They say, as if we gave a rat's ass about what happened to leftover dinosaurs and primitive rats 55 million years ago:

A major release of Arctic methane would have a devastating impact on the global climate and air quality,8 and evidence indicates it has played a role in past warming events in the paleoclimate record.7,9−11 Although the major cause remainsdisputed, Arctic methane is proposed as a driver of the Paleocene−Eocene Thermal Maximum, when global temperaturesrose by about 6 °C, triggering mass extinctions.Contributing to the risk, the climatic response to methane release is superlinear: additional emissions deplete the abundance of the OH• radical in the atmosphere, the primary methane sink, and thereby increase the lifetime of atmospheric methane. Additionally, atmospheric feedbacks with ozone, water vapor, and clouds add to the forcing from methane emissions.12,13
For the record, the OH• radical is formed by, um, radiation.

Bastards.   They seem to think radiation is um, a good thing.

They whine on and on about where methane in our planetary waste dump comes from.

Most of it comes (26%) from farts, although they're the sort of whiners who can't call a fart a fart, instead referring to farts with the euphemism "enteric fermentation."

Then they have this kind of bullshit to hand out about "clean natural gas:"

The leakage of methane from natural gas systems has received attention lately, driven by the recent and projected massive growth in natural gas extraction from shale formations, or “shale gas”.29 Shale gas extraction tends to be leakier than conventional gas extraction. Based, in part, on a recent upward revision of estimated leakage rates by the U.S. EPA30 and by are cent higher estimate for the warming impact of methane,3Howarth et al.31 reached the provocative conclusion that shale gas can be more harmful to the climate than coal over its lifecycle. Wigley32 reaches the same conclusion, though largely bay different route, that is, by accounting for the cooling effect of aerosols associated with coal combustion that do not accompany natural gas combustion. The large magnitude of methane leaks from natural gas production has been disputed another studies,33−35 with Jiang et al., for example, finding that the life-cycle GHG impact of producing electricity from shale gas is20−50% lower than that from coal.33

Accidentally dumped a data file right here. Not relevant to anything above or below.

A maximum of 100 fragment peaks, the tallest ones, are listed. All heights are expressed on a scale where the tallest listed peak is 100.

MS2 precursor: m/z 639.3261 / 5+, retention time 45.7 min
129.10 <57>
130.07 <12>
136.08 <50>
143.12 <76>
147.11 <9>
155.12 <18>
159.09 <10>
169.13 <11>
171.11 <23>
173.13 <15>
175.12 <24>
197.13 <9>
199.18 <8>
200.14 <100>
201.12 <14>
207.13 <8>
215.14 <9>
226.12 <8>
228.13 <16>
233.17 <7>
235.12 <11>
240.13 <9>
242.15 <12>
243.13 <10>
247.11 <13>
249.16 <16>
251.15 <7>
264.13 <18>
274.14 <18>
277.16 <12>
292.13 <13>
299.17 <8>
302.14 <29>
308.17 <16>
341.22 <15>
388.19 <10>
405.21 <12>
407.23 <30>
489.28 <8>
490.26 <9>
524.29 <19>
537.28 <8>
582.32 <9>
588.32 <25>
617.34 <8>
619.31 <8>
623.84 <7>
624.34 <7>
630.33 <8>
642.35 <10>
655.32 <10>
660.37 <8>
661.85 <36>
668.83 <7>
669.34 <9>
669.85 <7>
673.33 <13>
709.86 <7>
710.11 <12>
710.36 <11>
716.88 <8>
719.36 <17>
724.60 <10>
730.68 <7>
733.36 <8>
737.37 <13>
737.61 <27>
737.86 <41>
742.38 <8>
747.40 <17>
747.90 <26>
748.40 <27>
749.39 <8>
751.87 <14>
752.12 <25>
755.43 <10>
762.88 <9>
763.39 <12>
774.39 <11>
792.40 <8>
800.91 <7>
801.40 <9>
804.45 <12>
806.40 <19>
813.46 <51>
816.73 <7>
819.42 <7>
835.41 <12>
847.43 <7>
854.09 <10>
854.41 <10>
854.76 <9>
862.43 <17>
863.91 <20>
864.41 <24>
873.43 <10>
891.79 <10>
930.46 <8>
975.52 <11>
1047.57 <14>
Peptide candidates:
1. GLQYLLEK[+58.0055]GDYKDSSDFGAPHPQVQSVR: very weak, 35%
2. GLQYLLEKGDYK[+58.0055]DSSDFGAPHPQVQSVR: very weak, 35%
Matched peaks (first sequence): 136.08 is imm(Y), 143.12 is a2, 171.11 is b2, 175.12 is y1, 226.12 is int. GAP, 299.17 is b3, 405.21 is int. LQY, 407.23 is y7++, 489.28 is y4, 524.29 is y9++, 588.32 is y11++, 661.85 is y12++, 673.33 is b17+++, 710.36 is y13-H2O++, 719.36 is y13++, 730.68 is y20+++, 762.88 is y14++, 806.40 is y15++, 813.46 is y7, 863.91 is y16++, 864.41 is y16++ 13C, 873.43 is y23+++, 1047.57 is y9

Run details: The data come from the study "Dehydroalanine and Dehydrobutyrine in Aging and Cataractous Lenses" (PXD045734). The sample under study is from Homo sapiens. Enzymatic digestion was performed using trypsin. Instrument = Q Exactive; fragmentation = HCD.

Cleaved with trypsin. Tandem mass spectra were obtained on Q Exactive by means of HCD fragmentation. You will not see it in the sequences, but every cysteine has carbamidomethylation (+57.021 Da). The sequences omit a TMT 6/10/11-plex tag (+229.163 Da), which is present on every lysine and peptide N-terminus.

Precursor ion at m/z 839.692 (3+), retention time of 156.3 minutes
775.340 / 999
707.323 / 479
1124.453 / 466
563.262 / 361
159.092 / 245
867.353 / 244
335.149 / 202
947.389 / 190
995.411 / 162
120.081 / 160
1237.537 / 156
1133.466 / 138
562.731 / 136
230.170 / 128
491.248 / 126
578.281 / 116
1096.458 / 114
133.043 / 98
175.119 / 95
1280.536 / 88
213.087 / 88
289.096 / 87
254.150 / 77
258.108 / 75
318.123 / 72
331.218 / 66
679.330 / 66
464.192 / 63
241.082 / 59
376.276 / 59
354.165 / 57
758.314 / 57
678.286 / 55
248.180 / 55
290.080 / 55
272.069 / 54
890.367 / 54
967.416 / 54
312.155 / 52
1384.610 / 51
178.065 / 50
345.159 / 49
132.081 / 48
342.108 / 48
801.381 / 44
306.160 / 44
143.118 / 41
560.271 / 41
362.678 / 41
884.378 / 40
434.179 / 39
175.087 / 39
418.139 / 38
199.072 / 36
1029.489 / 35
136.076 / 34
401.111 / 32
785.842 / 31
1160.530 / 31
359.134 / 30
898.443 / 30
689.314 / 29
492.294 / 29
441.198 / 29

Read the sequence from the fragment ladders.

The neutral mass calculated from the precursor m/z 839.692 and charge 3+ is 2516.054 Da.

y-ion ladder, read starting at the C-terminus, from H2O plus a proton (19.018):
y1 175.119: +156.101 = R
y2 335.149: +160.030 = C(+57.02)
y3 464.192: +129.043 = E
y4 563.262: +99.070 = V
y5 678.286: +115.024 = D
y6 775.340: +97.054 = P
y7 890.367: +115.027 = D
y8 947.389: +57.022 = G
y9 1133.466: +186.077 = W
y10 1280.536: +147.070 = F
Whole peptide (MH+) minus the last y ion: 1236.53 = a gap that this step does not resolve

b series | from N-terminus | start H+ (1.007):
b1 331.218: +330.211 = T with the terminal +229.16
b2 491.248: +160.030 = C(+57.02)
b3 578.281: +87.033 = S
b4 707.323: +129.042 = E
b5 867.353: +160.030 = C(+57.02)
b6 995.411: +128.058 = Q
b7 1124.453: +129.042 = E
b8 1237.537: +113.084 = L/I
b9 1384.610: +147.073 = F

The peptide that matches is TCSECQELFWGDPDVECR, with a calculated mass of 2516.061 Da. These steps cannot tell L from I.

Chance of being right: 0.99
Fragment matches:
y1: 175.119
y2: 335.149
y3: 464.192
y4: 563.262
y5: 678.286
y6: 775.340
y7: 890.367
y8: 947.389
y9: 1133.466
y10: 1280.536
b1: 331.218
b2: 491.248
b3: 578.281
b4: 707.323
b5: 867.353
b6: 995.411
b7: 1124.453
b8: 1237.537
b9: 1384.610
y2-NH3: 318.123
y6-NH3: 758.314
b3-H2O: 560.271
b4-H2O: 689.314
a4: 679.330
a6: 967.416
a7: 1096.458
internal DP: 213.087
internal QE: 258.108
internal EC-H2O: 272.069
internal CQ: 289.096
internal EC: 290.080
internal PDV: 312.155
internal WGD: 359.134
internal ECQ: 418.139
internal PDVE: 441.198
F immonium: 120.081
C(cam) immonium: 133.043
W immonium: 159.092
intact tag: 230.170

They then claim that 22% of the methane in the planetary atmosphere comes from oil and gas operations, 11% comes from landfills, 10% comes from rice cultivation - what do they want us to do, starve? - 8% from coal mining, 6% from landfills, and 6% from other agriculture and 3% from burning clean renewable biomass and similar amounts from other crap we don't care about.

Then they talk about all kinds of stuff - it all sounds expensive - that we could do about this if we gave a rat's ass about the climate, but we don't.

Mostly I'm worried about Xenu and Suri, and whether Suri will grow up to be a "Buffy the Xenu slayer."

If you care about methane mitigation schemes - and why should you? - you can read the paper yourself.    I've got to go.   The Fourth of July is coming up and I have another party to attend.

I sure hope they're not serving tuna fish sandwiches there.

Have a great weekend and a nice holiday.

Originally posted to NNadir on Sun Jul 01, 2012 at 06:57 AM PDT.

Also republished by SciTech, Climate Hawks, and DK GreenRoots.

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Which would be worse, Xenu coming back or a Paleocene−Eocene type mass extinction.